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Author ORCID Identifier
Open Access Dissertation
Doctor of Philosophy (PhD)
Electrical and Computer Engineering
Year Degree Awarded
Month Degree Awarded
Digital Communications and Networking | Economics
Economic transactions typically involve only the parties directly involved, known as single-hop economic exchange. However, this model has limitations since only the final contributors participate in the resource exchange and acquire ownership of resources from previous contributors. In contrast, distributed systems aggregate resources from multiple entities across multiple hops. In Web 3.0, everyone can be a content creator and take ownership of their creations. To address this issue, we propose a value tree model that includes all contributors and enables multi-hop and asynchronous resource exchange.
We propose two different approaches to implement the value tree model: value tree single contract, where all functions are implemented in a single smart contract, and value tree recursive contracts, where recursive smart contracts are set up in the value tree. We have implemented a proof-of-concept experimental system using Ethereum and evaluated its gas cost performance. We also discuss the potential applications of the value tree model in various contexts.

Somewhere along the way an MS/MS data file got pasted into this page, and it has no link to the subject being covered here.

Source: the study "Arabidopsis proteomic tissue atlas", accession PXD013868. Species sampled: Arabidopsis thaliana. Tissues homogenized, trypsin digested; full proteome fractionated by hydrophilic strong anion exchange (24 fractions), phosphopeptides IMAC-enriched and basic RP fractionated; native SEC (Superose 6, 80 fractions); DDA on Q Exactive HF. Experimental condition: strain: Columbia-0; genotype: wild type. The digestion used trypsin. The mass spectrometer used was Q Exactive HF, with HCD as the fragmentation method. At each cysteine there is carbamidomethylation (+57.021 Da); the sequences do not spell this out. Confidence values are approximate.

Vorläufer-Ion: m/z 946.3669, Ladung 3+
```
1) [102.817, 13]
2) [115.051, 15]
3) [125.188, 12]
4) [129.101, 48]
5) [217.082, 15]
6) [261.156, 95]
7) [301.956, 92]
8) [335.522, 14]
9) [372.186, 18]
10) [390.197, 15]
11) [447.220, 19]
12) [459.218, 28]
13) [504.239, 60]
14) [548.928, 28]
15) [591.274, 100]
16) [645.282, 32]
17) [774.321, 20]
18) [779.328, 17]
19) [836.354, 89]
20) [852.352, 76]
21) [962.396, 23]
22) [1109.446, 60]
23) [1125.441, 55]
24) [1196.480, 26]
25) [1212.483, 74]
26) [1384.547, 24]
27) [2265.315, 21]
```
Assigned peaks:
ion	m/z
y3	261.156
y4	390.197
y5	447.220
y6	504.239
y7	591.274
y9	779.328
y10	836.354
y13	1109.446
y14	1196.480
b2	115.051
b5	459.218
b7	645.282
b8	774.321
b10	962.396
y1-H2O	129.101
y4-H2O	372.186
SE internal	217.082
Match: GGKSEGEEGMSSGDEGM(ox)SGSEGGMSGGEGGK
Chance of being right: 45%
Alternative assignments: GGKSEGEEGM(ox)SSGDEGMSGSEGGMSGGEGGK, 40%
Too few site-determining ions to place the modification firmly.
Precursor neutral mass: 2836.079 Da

Additionally, we propose three approaches for enabling data processing within a content-centric networking context. In Named Data Networking, we demonstrate that network functions can be effectively implemented and invoked by end systems or intermediate nodes to transparently enforce network policies. We also discuss the implementation considerations and various test scenarios that have been evaluated using the ndnSIM simulator.
In response to the shift towards content-centric networking in Web 3.0, we propose the Value Tree Named Data Networking (VNDN) framework, which enables users to pay for the content they consume directly rather than through intermediary services. The VNDN framework leverages the value tree contracts to facilitate fair and transparent payment for content while incentivizing nodes in the network to cache content, provide content, and process data. Our study also includes an analysis of the optimal payment splitting ratio among nodes and the implementation of the threshold propagation method in the smart contracts to minimize overhead. Our proposed framework represents a significant step forward in the development of innovative content monetization strategies and has the potential to transform the way we consume and pay for content on the internet.
Fang, Puming, "ENABLING NOVEL NETWORK ECONOMICS USING MULTI-HOP, ASYNCHRONOUS RESOURCE EXCHANGES" (2023). Doctoral Dissertations. 2809.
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Available for download on Sunday, May 26, 2024